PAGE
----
So, should you go down the extreme frugality route, counting every single last penny and forsaking anything that might bring you joy but involves the spending of money? Is it ok to have a car or is that the work of the devil? Or is it more important to increase your income rather than reduce your spending? I imagine that for a lot of people a combination of the two probably works quite well.
Should you feel guilty if you can’t manage the exacting standards of MMM et al? Well no, clearly not, and I don’t think most FIRE folks out there would think so either. I’m pretty sure that most bloggers out there don’t write to make people feel bad or indeed to shout about their achievements. It’s a way to document your journey, to keep yourself accountable, to engage with like-minded people and to share ideas. Achieving FIRE will be unique for each person. Yes, there’ll be a recipe that you can follow of how people have already managed it. There’s no point reinventing the wheel. That’s why I love reading FIRE blogs, to find out how people have managed what I’m trying to achieve. But will a highly paid couple follow the same path as me as a single parent with two teenage boys to support? Unlikely. But you know what? That’s ok.
I love the idea of earning money from a rental property. I love to read blogs and listen to podcasts where people have done just that. I’ve started working some figures out and looking at flats locally to see if the figures add up. It’s all very exciting. Until I start to imagine how I’ll actually feel when I’m responsible for managing a property. Not to put too fine a point on it, stressed to the eyeballs is how I start to feel. I can’t quite work out why I feel like this, I just know that I do. I don’t imagine that this will change any time soon, so I’ve come to the conclusion that this route is not the right one for me. Maybe a bit further down the line I’ll feel a bit braver and will revisit some of my earlier ideas. But I guess that’s the exciting thing about life. Things change, and how you feel now isn’t necessarily how you’ll always feel.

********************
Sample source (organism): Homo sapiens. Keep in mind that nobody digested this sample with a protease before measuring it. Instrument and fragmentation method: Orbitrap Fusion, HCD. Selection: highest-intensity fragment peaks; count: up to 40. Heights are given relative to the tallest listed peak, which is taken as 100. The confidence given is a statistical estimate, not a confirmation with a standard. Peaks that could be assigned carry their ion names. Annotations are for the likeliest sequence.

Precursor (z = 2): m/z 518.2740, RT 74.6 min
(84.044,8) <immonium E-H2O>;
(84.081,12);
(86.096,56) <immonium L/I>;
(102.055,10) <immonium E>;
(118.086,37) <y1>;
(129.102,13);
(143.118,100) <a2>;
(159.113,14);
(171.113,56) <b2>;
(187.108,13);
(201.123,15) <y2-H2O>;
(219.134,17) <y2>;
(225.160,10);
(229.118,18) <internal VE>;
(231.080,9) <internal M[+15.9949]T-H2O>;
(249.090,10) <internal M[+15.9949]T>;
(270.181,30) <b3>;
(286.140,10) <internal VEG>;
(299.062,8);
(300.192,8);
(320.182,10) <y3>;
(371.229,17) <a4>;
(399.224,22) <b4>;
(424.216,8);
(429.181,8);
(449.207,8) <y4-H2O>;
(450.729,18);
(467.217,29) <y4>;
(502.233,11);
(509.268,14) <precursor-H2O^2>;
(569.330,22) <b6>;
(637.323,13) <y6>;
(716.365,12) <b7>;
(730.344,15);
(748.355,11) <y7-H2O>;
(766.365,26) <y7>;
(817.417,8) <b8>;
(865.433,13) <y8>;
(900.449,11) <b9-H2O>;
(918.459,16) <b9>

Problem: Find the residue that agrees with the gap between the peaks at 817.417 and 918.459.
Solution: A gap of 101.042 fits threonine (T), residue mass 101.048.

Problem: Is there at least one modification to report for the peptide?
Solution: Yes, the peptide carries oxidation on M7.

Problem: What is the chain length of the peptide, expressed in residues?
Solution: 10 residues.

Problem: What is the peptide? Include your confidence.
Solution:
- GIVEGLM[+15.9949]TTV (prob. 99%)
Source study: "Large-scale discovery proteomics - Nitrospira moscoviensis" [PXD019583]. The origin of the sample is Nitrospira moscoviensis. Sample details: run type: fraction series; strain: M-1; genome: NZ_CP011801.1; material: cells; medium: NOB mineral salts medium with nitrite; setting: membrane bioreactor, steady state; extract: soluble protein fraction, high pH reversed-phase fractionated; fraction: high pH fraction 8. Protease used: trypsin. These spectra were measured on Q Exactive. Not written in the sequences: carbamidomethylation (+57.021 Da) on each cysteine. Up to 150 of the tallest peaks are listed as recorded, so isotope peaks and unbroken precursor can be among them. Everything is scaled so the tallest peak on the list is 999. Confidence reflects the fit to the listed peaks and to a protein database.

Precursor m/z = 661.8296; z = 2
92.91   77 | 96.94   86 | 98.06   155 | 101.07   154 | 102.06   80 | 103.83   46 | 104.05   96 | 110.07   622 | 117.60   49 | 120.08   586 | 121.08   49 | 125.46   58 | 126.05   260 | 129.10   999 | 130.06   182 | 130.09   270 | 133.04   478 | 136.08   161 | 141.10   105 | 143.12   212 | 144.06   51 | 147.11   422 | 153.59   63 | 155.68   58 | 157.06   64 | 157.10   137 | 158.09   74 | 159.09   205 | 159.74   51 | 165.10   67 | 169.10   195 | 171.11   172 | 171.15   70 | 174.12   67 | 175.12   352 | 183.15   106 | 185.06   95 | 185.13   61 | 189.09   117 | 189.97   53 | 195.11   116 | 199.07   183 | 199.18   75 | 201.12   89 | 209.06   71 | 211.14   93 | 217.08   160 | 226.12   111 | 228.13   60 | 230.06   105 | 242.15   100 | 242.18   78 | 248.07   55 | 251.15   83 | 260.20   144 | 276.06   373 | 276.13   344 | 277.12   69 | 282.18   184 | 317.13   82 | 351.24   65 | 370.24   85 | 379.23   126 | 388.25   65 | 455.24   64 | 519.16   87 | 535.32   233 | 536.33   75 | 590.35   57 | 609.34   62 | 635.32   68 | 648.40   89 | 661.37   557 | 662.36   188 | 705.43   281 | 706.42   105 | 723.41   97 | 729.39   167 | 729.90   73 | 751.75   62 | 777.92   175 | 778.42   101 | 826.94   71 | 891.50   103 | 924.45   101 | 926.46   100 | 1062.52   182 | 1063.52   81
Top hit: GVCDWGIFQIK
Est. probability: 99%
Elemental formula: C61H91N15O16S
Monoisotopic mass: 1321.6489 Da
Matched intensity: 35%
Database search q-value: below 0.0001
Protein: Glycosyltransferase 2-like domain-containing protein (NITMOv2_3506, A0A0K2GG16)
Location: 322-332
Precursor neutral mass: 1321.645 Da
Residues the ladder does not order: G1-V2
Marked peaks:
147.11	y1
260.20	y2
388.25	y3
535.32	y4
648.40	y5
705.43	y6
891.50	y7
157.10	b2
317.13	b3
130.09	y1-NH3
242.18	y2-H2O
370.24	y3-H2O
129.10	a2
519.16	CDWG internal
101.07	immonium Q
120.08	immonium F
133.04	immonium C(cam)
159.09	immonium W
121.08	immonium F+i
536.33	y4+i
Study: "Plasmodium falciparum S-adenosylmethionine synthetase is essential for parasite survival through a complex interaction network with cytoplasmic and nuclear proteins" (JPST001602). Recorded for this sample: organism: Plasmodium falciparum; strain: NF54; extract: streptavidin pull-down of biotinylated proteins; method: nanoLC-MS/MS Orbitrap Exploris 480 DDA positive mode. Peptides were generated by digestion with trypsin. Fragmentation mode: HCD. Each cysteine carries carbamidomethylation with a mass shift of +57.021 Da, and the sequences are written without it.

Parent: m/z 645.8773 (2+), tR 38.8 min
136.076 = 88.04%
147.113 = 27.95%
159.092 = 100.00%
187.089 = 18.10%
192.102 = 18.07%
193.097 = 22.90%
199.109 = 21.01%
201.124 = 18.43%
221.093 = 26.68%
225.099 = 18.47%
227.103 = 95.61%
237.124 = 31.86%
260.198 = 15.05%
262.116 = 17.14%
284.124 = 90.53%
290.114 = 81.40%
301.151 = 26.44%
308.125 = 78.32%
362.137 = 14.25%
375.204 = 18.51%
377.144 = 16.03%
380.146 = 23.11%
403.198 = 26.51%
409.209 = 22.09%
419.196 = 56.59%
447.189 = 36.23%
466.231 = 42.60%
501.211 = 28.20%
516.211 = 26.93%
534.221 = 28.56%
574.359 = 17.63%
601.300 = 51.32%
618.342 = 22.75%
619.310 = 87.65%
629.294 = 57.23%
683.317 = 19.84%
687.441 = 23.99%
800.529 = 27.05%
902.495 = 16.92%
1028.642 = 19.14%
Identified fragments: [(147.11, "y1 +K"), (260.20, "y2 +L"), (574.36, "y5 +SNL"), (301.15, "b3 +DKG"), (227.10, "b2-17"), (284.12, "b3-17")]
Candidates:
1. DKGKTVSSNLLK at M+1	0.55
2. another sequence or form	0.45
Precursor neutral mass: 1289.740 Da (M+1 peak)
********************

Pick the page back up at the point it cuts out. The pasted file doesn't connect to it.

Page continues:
So for me I think that paying off my mortgage and building up my assets through shares is the way to go. I need more income too. I know I keep banging on about it, but it’s going to be crucial in me achieving my goals. I’m starting to dream bigger. Before I was trying to get retired at 60. This was going to be a bit of a stretch for me, but I think I’ve got things in place now to make this happen. More or less. But actually, that’s not the extent of my dreams. As that quote goes “The greater danger for most of us isn’t that our aim is too high and we miss it, but that it is too low and we hit it”. Being financially independent at 55 will give me so much more scope to do what I want with my life. So maybe I won’t be fully retired in the traditional sense of the world. But so what. Even if was still working part time I would have so many more options with what I wanted to do. Definitely something for me to ponder.
I’ve realised that I’m really good at achieving my goals when I put my mind to it. It’s usually figuring out what I want to achieve that I have difficulty with. Any time in the past when I’ve had a really clear picture in my mind of what I want to achieve, I’ve reached my goal. In my early twenties I saw myself living in Spain, so I went to night classes to learn Spanish, used my fortnight holiday to do a training course on teaching English as a foreign language and secured myself a teaching job in Spain. It’s not always easy getting what you want, and it usually involves a fair amount of hard work, but you’re always glad when you succeed, no matter how things turn out in the end. It’s often the working towards things that’s the satisfying part.
So I think I need to work on what my particular picture of FIRE looks like. At the moment it’s a little bit blurry for me. I don’t quite yet feel like I have a clear destination in mind. Hopefully that will come with time. What I don’t want to do is to be getting the finances sorted but then have no idea what I want my life to be like. Drifting along is all well and good, and at times it can be just what’s needed, but for me I like to know what I’m aiming for so I can put my plans into action to get the life that is just right for me. It’s exciting stuff that’s for sure.